Though Saudi Arabia's latest move allowing Qataris to use the Saudi-Qatar land border for Haj has been considered a positive development by many, a cross-section of Qataris feel there is still more to be done to guarantee the well-being and comfort of the pilgrims.
A number of Qataris and Qatari owners of Haj tour operators, who used to manage the trip to Makkah, expressed to local Arabic daily Arrayah their dissatisfaction about the move as it entails unacceptable conditions on the otherwise free right to practise such a religious rite.
In particular, they rejected the offer of Saudi Arabia to transport them on Saudi Airlines as a gift, stressing that such gift cannot be accepted and they can afford their expenses.
Qataris who spoke to the daily said they need to have the usual free access to Makkah by direct Qatar Airways flights, with an official Qatari Haj delegation to manage their affairs at Makkah as always.
Ibrahim al-Ibrahim, owner of a Haj tour operator, pointed out that he rejects that Qatari pilgrims should travel on the expenses of any country or party other than their own country. "Our country is wealthy and is in no need of aid or charity from any body and Qataris cannot be dealt with in this way."
He further stressed that Qataris have all the financial means that enable to afford all the expenses of Haj. Besides, it is better for Saudi Arabia to give out such aid to the needy countries.
Al-Ibrahim pointed out that the usual arrangements for the pilgrims from Qatar are not in place this year in the absence of an official Qatari Haj delegation, who manage the affairs of Qataris at Makkah and guarantee their safety and welfare.
Ali al-Sulaiti, said that he completely rejects the Saudi solutions for Qatari pilgrims through crossing by land to Saudi Arabia and then Saudi aircraft transport them from Dammam and Al Ahsa to Makkah as a gift from the king.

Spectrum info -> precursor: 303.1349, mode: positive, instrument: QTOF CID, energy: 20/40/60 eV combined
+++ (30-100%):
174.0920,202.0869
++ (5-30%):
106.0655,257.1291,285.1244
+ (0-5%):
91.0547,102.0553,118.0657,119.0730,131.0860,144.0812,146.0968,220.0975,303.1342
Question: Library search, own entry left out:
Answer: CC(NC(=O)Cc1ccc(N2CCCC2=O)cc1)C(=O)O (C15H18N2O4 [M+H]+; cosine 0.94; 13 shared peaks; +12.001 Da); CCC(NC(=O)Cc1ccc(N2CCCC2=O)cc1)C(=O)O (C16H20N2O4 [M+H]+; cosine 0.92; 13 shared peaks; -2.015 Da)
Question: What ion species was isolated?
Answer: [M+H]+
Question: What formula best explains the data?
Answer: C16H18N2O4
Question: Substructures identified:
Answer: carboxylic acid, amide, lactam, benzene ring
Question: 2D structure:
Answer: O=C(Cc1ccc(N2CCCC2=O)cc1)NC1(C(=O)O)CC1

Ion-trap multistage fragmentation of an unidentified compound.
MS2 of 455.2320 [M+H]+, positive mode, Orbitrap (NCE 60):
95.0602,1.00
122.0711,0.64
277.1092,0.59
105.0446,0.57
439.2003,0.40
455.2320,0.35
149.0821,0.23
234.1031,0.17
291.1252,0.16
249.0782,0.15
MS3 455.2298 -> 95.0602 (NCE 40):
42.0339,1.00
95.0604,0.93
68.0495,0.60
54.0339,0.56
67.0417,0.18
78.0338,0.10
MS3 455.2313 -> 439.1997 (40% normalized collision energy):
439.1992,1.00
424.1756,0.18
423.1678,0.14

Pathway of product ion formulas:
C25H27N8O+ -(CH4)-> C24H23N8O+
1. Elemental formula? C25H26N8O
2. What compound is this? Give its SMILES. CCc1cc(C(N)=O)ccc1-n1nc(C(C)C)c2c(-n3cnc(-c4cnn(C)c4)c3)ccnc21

"As Qatari citizens, we do not accept such solutions and ask for opening the airspace for direct flights from Doha to Makkah on Qatar Airways with guarantees of the safety and security of Qatari pilgrims," he stressed.
Similarly, Mohamed Azran thinks that both the airspace and the land borders should be opened for direct trips to take pilgrims from Qatar to Makkah. He said that the measures taken by the Saudi authorities in this respect could be leading Qataris to skip Haj this year.
Jumma al-Kuwari, another Qatari owner of a Haj tour operator, pointed out that Qatar is a wealthy country and it is not acceptable to pay the costs of Qatari Haj by another country, as the people are in no need for any aid. Besides, it is customary for a medical team to accompany Qatari pilgrims and this would not be available this year. The overall mechanism of Haj for Qataris is not clear this year, he maintained.
A good number of Qataris stressed that they can afford to pay for their Haj expenses. "Getting easy access to Haj is our right as it is for all Muslims in the world. It cannot be a gift or concession, and it must not be shaped according to the change of politics or mood swings."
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